And despite the relative openness of certain governments to women’s groups, there is continued omission by governments to address structural issues such as finance, global governance and accountability. There is little reference to the global economic crisis, the neoliberal economic agenda or the policies that have led to privatization, commodification of life and nature.  While a lot is said about the right to development, there is little on how trade, debt and systemic issues may affect this new development paradigm. Market led economies and corporate power control have increased inequalities, but few recognized the interlinkages between inequality, including gender inequality, and macroeconomic policies, so there seems to be a disconnect between the discussions on growth taking place at the OWG, and the issues addressed in the Gender Equality goal, including reducing inequalities, poverty and gender disparities.
Finally, there is the question of how to ensure adequate funding for GE prioritiesAWID’s recently launched compendium of research on funding for women’s rights, including the qualitative study of the Dutch MDG3 Fund, lays out a range of recommendations for Donors from all funding sectors.  It will be important to learn from past experience to ensure that the GE goal sets the priorities for Official Development Assistance and private funding flow to ensure adequately resourced women’s rights organisations and movements.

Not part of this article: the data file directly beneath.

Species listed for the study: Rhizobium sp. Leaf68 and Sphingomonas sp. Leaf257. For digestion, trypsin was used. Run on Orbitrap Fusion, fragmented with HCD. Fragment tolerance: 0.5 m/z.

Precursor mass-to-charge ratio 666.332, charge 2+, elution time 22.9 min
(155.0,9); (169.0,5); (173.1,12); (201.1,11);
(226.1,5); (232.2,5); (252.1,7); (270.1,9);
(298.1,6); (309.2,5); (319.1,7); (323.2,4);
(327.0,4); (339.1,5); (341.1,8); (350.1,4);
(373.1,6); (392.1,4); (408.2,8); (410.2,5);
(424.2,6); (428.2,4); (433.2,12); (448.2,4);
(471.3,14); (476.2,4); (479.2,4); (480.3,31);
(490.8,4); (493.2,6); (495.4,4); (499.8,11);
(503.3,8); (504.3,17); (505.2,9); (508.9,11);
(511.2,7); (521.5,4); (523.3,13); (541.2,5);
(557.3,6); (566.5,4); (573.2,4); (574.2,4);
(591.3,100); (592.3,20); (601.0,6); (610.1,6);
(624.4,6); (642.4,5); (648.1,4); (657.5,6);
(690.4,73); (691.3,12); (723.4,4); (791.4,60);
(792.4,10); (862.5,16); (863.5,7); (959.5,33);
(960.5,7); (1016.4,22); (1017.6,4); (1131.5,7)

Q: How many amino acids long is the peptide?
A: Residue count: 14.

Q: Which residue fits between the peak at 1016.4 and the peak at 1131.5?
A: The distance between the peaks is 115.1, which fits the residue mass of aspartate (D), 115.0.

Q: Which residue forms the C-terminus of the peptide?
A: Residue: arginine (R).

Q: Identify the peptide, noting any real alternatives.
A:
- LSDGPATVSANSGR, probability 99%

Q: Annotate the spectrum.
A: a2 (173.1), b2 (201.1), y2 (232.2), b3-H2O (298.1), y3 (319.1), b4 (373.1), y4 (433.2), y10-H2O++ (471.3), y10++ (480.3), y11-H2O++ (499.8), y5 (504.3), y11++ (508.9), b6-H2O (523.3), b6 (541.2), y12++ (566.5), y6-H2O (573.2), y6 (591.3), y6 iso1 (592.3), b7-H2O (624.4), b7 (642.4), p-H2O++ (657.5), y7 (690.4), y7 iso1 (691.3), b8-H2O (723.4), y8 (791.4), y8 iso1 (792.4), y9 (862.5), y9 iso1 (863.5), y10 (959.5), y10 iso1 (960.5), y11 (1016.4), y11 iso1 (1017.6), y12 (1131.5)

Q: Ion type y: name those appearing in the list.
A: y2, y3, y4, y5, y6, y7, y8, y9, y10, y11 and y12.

[1] One of the main outcomes of the United Nations Conference on Sustainable Development (UNCSD) (Rio+20), held in Rio de Janeiro in June 2012, was an agreement by Member States to develop a set of sustainable development goals (SDGs). A 30-member Open Working Group (OWG) of the General Assembly was tasked with preparing a proposal on the SDGs and thus conducted multi-stakeholder consultations from March 2013 to February 2014.
[2]The author gratefully acknowledges Ana Ines Abelenda for her contributions to this article.
[3] The Women’s Major Group comprises 400 organizations and individuals working on sustainable development from a women’s rights perspective at local, national, regional and global levels. See:
[4]Some of these were also captured in a timely policy brief produced by the United Nations Non-Governmental Liaison Service (UN-NGLS).
[5] To read the full recommendations by the Women's Major group for OWG8, as well as interventions from the floor by Women's Major Group members, please go to
[6] The drafting team included the Center for Women’s Global Leadership (CWGL), Women's International League for Peace and Freedom (WILPF), the Global Justice Center (GJC), the International Civil Society Action Network (ICAN), and the Global Network of Women Peacebuilders (GNWP).

Read the original article from The Thomson Reuters Foundation here: 

A Social Justice Tour of Oscar Winners Through the Decades

by Christopher Zumski Finke
Originally Published: February 28th, 2014

The upcoming Academy Awards will recognize some of 2013’s best social justice-themed films. Here are some of our favorite past winners. 

12 Years a Slave photo by Helga Esteb
Photo by Helga Esteb/Shutterstock. All Rights Reserved.
2013 was a great year for social justice on the silver screen. We saw films that overturned traditional genres (Pacific Rim), embraced the power of nonviolence (The Book Thief), and highlighted the struggle against racial inequality (Fruitvale Station). Whether you were looking for confrontational historical drama (12 Years a Slave) or surprising inversions of classical Hollywood spectacles (Gravity), you could find it in 2013.